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Possible showdown with Iran sends oil prices soaring

By Jonathan S. Landay and Kevin G. Hall, McClatchy Newspapers –

WASHINGTON — The possibility of a confrontation between the United States and Iran appeared to rise Tuesday after the Obama administration declared that it would disregard an Iranian warning against moving a U.S. aircraft carrier strike group into the oil-rich Persian Gulf.

(GRAPHIC: Charts comparing trend in price of Brent crude oil (London) and West Texas Intermediate (NYMEX); prices have rised due to Western sanctions against Iran.)

The potential for a crisis that could disrupt Gulf tanker traffic that carries some 40 percent of the world’s seaborne oil sent international petroleum prices soaring more than $4 a barrel, a potential threat to the struggling U.S. and global economies.

The rise in tensions comes as the Iranian economy is beginning to suffer serious impacts from a raft of U.S. and European sanctions imposed on Tehran for rejecting repeated U.N. demands to halt a nuclear program. Iran is widely believed to be secretly developing nuclear weapons, but Tehran denies the charge.

The Iranian currency, the rial, plunged to a record low against the U.S. dollar, reportedly triggering a run on banks by Iranians anxious to protect their savings by buying the American currency before the exchange rate worsened.

Ian Bremmer, the president of the Eurasia Group, which advises corporations on foreign policy risks, said he thought that the Iranian threat amounted to bluster because of the impact a confrontation with the United States would have on Iran’s own struggling economy.

“It would be economic suicide for them, but they are absolutely willing to push the needle here because the stakes are high and they are being squeezed,” he said.

Gen. Ataollah Salehi, the Iranian army chief, was quoted by state-run news media as warning that Iran would take unspecified action if the United States sends a nuclear-powered aircraft carrier, the USS John C. Stennis, and its strike group of five warships, into the Gulf.

“We recommend and warn the aircraft carrier not to return to its previous position in the Persian Gulf,” Salehi was quoted as saying by Press TV, a state-run English-language satellite news channel. “We are not in the habit of repeating a warning and we warn only once.”

The Pentagon, however, declared that “the deployment of U.S. military assets in the Persian Gulf will continue as it has for decades.”

“These are regularly scheduled movements in accordance with our long-standing commitments to the security and stability of the region and in supporting ongoing operations,” said Pentagon spokesman George Little. “These carrier strike group deployments are necessary to maintain the continuity and operational support to ongoing missions in the U.S. Central Command area of responsibility.”

The escalating frictions follow a threat by Tehran last week to blockade the Strait of Hormuz, the narrow passageway at the southern end of the Gulf, if the West imposes an oil embargo on Iran, a move that the European Union is expected to take later this month.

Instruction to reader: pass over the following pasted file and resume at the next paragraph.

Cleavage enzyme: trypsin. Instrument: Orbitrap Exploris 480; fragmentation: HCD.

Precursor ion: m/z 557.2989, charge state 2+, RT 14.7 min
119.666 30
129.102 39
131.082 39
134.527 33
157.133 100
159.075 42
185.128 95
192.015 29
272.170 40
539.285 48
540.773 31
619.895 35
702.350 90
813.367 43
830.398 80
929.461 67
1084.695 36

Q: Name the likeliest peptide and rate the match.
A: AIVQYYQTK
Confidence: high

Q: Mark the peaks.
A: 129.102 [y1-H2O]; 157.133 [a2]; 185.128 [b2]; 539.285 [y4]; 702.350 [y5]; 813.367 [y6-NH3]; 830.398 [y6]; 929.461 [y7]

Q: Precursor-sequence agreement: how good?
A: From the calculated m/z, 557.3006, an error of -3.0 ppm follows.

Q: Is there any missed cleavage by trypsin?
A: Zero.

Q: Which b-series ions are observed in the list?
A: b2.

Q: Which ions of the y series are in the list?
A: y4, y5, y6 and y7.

A senior Iranian lawmaker was quoted by Press TV on Tuesday repeating the threat to close the strait.

“If an embargo is imposed on Iranian oil exports, we will certainly take measures to block oil shipments through the Strait of Hormuz by other counties,” said Esmail Kowsari, the deputy chairman of the Iranian parliament’s national security and foreign policy committee.

Tehran has frequently threatened to close the strait for various reasons. But Salehi’s comment was the most aggressive of a series of statements that Iran has issued since the latest round of tensions began when the U.N. International Atomic Energy Agency reported in November that Iran could secretly be working on a nuclear warhead for a ballistic missile.

The Stennis strike group steamed out of the Gulf on Dec. 27 as Iran conducted a 10-day naval exercise in the southern portion of the waterway during which it test-fired missiles.

Little made it clear that the flotilla would not be deterred from returning, saying that transits of U.S. Navy ships through the strait “continue to be in compliance with international law.”

The Stennis strike group would be operating “under international maritime conventions to maintain a constant state of high vigilance in order to ensure the continued, safe flow of maritime traffic in waterways critical to global commerce,” he said.

Iran finds itself squeezed as never before, with the European Union preparing to sanction Iranian oil and new U.S. congressional sanctions passed late last year threatening to hit its central bank, which handles much of the financing for Iran’s oil transactions.

“Things have changed. The countries that actually get oil from Iran in Europe have new governments that are prepared to take a harder line,” Bremmer said.

Spain has a new conservative government willing to take a tougher approach with Iran, he said, and technocrats now run Italy and Greece, two troubled European economies that have imported Iranian oil. The technocrat leaders are more likely to follow EU directives from Brussels.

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